His Scribe, October 11, 2010
"We will," we promised, "if they ever resume atmospheric testing."
In the autumn of 1961 they did. Ted and I, now students at International Christian University in Tokyo, read the headlines with a sinking feeling in the pits of our stomachs. We didn't have to say anything. We knew we had to do it all again. We took the 11-hour train ride back to Hiroshima and gathered with Skipper and Mum on the Phoenix.
The nearest military port was Vladivostok but it was iced in at that time of year. We would head instead to Nakhodka. Nick Mikami wasn't going with us this time because the Japanese government wouldn't promise to let him back into his country afterward (they wouldn't promise to let Skipper back in, either). Instead we invited Ted's friend Tom Yoneda, a Japanese-American with American citizenship, to sail with us.
This trip was harder than the last one. For one thing, it was winter and we had to sail to Russia and back through brutal seas. Also, as unpredictable as the American government had been, the Soviet government was a wholly unknown quantity. There would be no publicity about our trip in the USSR. They could do what they pleased with us--imprison us, sink the Phoenix--and no one need ever know.
I wrote a book-length account of the trip when we got back to Japan and it was published in 1962 as (my title) To Russia with Love and (publisher's title) Jessica's Journal--which had been the title of my first book. To compound the confusion, they printed a picture of Mum in the front of the book instead of me.
None of that mattered, though, because it was in Japanese so "no one" could read it anyway and it died quietly.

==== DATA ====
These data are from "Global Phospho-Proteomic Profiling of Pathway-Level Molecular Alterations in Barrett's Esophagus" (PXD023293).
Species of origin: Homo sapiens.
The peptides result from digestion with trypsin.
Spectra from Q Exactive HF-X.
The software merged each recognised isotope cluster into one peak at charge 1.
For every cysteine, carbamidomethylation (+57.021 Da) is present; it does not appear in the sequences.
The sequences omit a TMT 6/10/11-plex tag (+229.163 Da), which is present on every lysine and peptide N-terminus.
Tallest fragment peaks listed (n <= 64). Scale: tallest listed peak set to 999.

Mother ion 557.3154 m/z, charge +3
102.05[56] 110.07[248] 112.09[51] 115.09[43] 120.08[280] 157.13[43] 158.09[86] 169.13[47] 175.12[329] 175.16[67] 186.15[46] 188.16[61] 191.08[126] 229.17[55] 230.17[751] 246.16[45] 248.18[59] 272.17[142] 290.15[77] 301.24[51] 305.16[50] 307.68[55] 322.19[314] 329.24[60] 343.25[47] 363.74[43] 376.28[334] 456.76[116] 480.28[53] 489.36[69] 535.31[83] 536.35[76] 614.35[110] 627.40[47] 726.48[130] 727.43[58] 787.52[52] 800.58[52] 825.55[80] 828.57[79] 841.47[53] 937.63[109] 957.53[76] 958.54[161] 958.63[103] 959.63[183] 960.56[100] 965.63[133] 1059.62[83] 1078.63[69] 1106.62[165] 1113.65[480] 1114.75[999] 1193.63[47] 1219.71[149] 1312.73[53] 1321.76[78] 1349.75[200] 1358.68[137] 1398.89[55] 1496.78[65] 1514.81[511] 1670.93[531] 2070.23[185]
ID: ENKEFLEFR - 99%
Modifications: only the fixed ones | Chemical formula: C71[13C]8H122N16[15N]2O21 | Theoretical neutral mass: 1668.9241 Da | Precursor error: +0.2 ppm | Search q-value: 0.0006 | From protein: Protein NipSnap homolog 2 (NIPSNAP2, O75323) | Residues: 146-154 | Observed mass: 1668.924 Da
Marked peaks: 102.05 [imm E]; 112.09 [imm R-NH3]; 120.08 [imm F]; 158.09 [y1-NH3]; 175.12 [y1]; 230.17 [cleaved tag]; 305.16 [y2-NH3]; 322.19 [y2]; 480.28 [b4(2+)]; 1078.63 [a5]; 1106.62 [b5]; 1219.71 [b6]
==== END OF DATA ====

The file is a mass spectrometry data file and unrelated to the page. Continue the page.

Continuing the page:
NEW NOTE: A Japanese pastor staying with us recently pulled the long out-of-print Japanese volume off our shelves because he recognized the name of the translator. "This man was very well-known in Japan!" he said, impressed. "He translated authors like Hemingway! I read Hemingway in his translation."
Now I was impressed!
Fortunately I knew where the only extant manuscript was. I got it out and read it for the first time in 50 years, the first time since I'd written it.
It brought back intense memories. It was a bizarre trip in many ways--a middle-aged American couple with two teenagers, a Japanese-American friend, and two cats confronting the Great Russian Bear in a 50-foot ketch. Our reception was even more surreal, involving legs of mutton and 55-gallon drums of diesel fuel--and a Cold War encounter with real Russians.
I'm telling you this because it sets up the scene for what happened next, about Mum spending Christmas Day praying in the Peace Park and how that led to her turning our failure at reaching the Russian people into two Peace Pilgrimages to the whole world.
To Russia with Love is now available and can be ordered from the Peace Resource Center at Wilmington College, Wilmington, OH for $11.99 (plus postage and handling). All proceeds will go to the Center.